We first became aware of Brantford some years ago when our friend Mark Johnson sent photos of Brantford in winter. In the summer of 2013, we visited Brantford for ourselves and found a very quiet, near-ghost town with an impressive but crumbling public school, among other things. These photos were taken in 2015 after we found ourselves looking for something to photograph when another location we had planned to visit didn’t work out.
As we drove into Brantford this time, we were surprised to see one of the classrooms had collapsed sometime between 2013 and 2015 after the exterior wall crumbled. It was a tangible reminder that exploring abandoned places is dangerous.
I bet this was loud when it came down.
Last time, we explored the inside of the school a little, but this time, we decided to take a closer look before we entered. After a brief walk around the school, it seemed clear to us that it is no longer safe to explore. The exterior walls are bowing on all sides and it is only a matter of time before the whole thing comes down. We would not recommend anyone explore the interior of this school anymore.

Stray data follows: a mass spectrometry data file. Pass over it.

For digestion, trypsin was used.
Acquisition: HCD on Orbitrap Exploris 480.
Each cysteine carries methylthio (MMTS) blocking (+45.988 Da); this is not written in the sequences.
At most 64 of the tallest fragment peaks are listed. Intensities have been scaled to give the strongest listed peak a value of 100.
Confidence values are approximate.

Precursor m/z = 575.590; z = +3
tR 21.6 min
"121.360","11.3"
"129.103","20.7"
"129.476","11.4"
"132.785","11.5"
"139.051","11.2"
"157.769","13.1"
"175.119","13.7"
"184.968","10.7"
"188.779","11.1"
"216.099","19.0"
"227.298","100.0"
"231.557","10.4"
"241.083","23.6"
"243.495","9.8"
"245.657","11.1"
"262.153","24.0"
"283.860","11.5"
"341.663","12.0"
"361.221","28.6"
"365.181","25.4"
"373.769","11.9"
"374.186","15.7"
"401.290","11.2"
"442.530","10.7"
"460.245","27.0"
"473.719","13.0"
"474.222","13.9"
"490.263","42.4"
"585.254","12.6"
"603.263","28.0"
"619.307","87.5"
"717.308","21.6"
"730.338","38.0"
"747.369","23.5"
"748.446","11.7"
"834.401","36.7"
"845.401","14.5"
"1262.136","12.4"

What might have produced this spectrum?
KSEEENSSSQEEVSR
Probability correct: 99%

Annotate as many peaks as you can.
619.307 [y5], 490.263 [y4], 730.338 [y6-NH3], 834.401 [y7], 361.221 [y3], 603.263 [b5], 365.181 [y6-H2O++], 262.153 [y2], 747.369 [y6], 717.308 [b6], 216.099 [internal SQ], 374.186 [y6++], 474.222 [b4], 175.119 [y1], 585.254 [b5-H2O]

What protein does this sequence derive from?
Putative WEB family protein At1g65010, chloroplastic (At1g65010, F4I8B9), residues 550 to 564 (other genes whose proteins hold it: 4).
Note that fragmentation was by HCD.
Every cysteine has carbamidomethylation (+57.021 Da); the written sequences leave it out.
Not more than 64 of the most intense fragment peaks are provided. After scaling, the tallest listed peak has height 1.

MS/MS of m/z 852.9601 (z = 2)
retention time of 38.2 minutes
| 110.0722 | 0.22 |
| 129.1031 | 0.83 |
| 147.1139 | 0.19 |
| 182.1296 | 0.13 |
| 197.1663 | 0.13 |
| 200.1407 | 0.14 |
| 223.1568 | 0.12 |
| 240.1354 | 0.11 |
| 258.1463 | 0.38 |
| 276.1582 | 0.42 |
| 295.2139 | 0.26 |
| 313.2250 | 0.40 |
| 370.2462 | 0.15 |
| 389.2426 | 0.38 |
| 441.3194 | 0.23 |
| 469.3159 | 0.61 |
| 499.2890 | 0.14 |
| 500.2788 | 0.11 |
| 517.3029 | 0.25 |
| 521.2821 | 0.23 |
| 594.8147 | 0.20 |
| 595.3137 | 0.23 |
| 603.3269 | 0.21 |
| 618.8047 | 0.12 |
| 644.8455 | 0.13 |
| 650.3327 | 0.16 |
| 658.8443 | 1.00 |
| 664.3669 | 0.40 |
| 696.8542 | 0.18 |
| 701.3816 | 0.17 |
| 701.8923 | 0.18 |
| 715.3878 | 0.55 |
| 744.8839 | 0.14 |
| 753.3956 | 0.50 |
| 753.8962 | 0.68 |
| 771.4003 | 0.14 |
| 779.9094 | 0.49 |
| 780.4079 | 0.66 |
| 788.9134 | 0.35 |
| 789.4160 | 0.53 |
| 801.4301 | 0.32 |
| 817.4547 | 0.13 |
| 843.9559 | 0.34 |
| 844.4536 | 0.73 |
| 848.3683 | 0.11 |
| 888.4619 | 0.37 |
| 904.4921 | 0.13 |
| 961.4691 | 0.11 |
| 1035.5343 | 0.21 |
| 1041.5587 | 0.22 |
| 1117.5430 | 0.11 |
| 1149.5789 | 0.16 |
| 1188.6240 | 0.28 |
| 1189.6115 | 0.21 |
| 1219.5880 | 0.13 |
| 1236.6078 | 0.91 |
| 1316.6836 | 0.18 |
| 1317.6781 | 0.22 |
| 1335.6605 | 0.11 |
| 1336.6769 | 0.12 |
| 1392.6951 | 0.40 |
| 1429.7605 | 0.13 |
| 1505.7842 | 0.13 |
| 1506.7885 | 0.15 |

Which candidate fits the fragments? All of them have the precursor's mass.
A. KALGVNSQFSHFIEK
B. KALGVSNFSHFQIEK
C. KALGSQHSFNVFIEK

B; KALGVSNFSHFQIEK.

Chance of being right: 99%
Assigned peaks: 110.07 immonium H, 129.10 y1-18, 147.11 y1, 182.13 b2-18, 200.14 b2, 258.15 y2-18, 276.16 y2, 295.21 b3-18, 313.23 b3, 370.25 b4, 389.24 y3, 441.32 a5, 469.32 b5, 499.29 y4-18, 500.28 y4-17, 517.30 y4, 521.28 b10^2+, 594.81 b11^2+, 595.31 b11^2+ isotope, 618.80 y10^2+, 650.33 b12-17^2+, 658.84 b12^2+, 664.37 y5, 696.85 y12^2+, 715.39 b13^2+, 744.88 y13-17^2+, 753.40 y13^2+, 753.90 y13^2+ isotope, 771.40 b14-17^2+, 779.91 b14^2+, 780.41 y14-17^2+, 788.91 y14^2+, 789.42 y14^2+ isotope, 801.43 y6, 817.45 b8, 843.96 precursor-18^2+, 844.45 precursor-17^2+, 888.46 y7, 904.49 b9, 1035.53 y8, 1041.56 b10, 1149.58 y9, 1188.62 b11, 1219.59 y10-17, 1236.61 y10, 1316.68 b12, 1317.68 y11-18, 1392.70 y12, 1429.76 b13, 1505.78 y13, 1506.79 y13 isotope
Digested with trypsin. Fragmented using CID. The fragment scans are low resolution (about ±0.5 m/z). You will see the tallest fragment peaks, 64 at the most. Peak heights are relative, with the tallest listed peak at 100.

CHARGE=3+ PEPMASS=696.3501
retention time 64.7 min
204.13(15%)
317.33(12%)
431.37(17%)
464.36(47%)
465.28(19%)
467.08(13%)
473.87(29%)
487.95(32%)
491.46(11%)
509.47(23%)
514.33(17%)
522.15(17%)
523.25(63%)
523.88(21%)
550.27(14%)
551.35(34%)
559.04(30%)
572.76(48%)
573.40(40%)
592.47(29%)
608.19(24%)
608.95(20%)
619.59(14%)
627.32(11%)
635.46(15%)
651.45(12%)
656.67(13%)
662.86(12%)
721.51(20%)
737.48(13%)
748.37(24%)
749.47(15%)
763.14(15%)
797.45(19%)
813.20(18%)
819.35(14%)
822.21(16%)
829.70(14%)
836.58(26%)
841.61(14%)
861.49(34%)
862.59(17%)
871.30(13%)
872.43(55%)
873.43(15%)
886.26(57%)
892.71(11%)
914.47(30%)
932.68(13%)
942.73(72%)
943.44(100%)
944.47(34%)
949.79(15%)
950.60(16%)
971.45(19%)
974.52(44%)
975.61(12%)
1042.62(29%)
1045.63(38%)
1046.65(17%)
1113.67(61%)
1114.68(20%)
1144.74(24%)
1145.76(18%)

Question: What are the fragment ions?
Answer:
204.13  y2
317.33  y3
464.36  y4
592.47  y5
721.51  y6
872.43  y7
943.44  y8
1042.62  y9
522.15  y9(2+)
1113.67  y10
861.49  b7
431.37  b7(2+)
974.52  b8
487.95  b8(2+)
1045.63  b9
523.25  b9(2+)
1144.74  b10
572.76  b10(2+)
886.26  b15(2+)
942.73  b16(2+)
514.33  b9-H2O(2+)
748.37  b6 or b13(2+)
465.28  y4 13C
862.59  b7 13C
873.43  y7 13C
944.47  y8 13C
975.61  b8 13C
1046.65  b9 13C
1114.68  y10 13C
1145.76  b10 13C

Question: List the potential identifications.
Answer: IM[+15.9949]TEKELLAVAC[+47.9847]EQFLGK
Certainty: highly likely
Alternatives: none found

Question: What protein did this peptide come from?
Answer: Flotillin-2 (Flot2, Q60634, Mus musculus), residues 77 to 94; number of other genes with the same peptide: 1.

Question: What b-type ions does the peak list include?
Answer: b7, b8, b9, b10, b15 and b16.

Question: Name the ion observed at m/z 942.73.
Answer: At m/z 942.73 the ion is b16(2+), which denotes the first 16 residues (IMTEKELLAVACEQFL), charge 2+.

Goodbye, Brantford Public School.
Sometime in the two years since we last visited, there was a grassfire in Brantford. One of the houses which stood in 2013 was reduced to burned ruins, and the large red barn we photographed last time was missing too. Several other structures came within a few feet of burning.
A visitor to our Facebook page said Brantford is now a true ghost town with no remaining residents. There is a house in Brantford (not pictured) that appears to have been the last one that was occupied, with a satellite dish on the roof, but it no longer seems to be lived in. There are, however, families living in the area who still consider themselves Brantford residents. The Ludwig family lives not even a mile down the road.
Photos by Troy Larson and Terry Hinnenkamp, copyright © 2016 Sonic Tremor Media